So you’ve probably heard by now that “Windows 11 is coming October 5th” and at this point, it has launched. Before I hear the groans of “another update that for the most part is going to mess up my system when I didn’t consent to it” moment, allow me to explain some things.
Back when Windows 10 was first launching, there was an article where an engineer basically claimed that Windows 10 “was the last operating system you will ever need.” Even back then when that first happened and our wings of Whispering Dragons was still growing, we questioned that statement because of one important question: “How do you guarantee income?”
Yes, we can argue that Microsoft makes quite a bit of money as is between Office, Microsoft 365 (back then being just Office 365), Xbox, and several other elements that normally aren’t talked about unless you’re in that segment that is talked to. But selling systems with Windows on it is also their moneymaker when you have the likes of Dell, HP, Lenovo, and others having the rights to offer users Windows in the first place so that they can turn on the system for the first time and get greeted with Cortana’s “Hi there! I’m Cortana!” speech (which by the way, may not happen with Windows 11, but I’ll know more soon). So it is also important and in Microsoft’s best interest to find ways to “sell-sell-sell!”.
Getting back to the engineer though, saying it was the last version of Windows you’d ever need was actually a detriment and he wasn’t authorized to really say that, but then all media outlets went with it.
Years later, we had heard information for a Windows 10X that was supposed to start with a special line of laptops that would also have 2 screens and it was going to be related to Windows 10, but it would also be its only new thing that you would need the specific system for. It brought confusion and even some leaks of what it would look like. But then all went silent. That is until it was announced that Microsoft canceled that project just before the big world event happened. Yes, I’m talking a certain villain that you would find only in a board game and the history books. Microsoft had to deal with a new issue at that point. Lots of people working from home. That issue stemmed from both major businesses and smaller business groups. Even many who worked with maybe 2 – 5 employees had to start figuring out how to keep their business going.
But during the next year, Microsoft ended up giving an announcement. “We are happy to announce Windows 11!” and oh boy did that fly well with all the information following the announcement. This is where we will go technical jargon because unfortunately, that is how Microsoft made it.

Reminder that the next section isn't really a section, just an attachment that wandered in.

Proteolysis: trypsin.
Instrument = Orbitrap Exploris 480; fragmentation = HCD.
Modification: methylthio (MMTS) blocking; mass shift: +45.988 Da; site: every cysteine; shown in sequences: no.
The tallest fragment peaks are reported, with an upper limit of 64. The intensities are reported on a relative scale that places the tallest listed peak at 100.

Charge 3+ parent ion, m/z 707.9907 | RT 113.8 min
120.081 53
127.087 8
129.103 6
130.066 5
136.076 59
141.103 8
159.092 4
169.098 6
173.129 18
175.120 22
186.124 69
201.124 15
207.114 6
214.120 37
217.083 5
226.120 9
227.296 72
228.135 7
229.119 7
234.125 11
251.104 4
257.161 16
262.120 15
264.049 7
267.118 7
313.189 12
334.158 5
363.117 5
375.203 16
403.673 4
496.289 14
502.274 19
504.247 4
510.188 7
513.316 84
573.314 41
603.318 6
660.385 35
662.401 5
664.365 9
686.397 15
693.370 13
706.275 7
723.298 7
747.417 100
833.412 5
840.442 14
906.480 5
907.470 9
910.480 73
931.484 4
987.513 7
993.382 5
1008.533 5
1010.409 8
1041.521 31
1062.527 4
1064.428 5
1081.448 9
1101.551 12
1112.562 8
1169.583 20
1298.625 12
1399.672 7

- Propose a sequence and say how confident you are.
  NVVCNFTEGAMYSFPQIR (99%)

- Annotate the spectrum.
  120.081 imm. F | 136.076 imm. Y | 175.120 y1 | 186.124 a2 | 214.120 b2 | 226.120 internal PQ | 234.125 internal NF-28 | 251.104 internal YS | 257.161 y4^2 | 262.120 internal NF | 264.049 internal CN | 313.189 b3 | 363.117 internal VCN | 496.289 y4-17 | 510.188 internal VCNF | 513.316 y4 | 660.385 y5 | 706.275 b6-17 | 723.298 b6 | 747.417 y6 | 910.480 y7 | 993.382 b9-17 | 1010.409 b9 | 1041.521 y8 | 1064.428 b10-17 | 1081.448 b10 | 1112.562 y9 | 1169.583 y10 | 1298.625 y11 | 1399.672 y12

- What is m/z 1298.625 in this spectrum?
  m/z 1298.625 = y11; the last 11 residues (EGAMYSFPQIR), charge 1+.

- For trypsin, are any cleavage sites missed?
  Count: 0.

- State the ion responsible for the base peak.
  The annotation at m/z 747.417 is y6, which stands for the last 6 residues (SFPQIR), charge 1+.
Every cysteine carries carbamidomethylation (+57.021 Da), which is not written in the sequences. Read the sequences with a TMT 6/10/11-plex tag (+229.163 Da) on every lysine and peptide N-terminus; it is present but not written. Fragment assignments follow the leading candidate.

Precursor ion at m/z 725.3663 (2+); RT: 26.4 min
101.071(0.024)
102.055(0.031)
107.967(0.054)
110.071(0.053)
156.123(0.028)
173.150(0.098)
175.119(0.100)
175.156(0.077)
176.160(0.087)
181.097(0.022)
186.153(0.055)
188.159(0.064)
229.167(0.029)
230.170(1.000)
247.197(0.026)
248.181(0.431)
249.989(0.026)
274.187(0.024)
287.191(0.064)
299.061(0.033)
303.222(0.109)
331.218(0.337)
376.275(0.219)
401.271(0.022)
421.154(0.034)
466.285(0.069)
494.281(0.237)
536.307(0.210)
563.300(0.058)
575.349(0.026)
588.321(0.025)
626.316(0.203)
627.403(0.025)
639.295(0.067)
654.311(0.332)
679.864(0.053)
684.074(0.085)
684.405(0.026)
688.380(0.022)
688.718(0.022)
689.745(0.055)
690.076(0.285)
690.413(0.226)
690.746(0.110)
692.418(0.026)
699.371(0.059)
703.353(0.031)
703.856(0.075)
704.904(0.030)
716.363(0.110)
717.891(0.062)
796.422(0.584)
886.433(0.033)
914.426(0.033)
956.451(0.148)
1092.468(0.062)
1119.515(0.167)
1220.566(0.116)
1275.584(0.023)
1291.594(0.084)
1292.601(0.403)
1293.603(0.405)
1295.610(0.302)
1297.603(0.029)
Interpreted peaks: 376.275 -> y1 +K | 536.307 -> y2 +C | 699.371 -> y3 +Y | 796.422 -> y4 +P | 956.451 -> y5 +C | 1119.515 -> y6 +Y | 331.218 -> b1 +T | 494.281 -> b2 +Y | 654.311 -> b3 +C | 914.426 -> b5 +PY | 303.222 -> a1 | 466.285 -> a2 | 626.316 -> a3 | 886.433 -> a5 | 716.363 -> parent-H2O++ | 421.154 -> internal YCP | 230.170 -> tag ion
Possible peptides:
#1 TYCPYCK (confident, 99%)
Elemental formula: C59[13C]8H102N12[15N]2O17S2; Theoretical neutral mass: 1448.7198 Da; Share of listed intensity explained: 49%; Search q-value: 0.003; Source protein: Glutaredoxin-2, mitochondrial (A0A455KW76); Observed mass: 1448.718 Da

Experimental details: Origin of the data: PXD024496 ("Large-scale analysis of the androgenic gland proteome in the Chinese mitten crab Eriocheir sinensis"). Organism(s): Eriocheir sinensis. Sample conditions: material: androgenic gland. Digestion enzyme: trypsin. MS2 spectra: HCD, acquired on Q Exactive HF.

You see, it wasn’t just Windows 11 being announced. Questions were already arising if it would be a free upgrade much like Windows 7 and 8.1 to 10 was (unless you were using Windows Enterprise edition). But as people were questioning what Windows 11 would bring, it was the computer requirements that added near hysteria. Microsoft added the following:
- The computer had to be Dual Core minimum with 64 bit processor or a SoC (System on a Chip, if you don’t know, don’t worry).
- It needed 4 GB RAM
- 64GB Or Larger Storage
- UEFI & Secure Boot Capable
- DX12 Graphics Card or better with WDDM 2.0 Driver
- a display of at least 720p
- Internet Connectivity for Windows 11 Home users with an added Microsoft Account
- A TPM on version 2.0.
Confused? Well, let’s break it down in order.
- A CPU or brain of the system that basically has fulfilled the minimum requirement here for the last decade
- The only time you might be on 4GB of RAM is if you purchased on a lower budget in 2015. No, not meant to offend anyone, but if you’re still on 4GB in 2021 for a Desktop or Laptop PC that is running Windows, you either need more RAM if it can be obtained OR a new system if your RAM type is too old.
- Unless you were using the revolutionary Solid-State Drives in 2014-2015, you Probably are far surpassed the 64GB minimum, unless you’re on the next steps which usually is 128GB and I would say you might want a bit more storage.
- UEFI & Secure Boot has been around for years, in fact, pushed harder with Windows 8 devices, though Secure Boot had some problems. In this case, even with the problems (which have been far improved over the years), it can’t be turned off.
- Basically, a graphics card in the last 7 years should handle DX12 with no problems.
- If you’ve been holding out on getting the first versions of Widescreen monitors, well, guess it’s coming as a standard. If you have already obtained one in the last several years, then CONGRATS! It is catered to this hardware. But if you’re on those square screens, it may be time to consider an upgrade.So you
- know how Microsoft has been pushing you to have a Microsoft Account? Well, there have been ways in the past to disconnect it, but now if you are on the Home version, you will obey those rules. Let’s not argue that right now.
- Oh, so a TPM (Trusted Platform Module) is just a chip to add into a system? Well, it’s not just any chip. It is the security chip that also can add extra layers of security measures for various uses such as encryption for your drive, but there is more to it.
“But dragons, if number 8 is so helpful towards security, why not add it before?”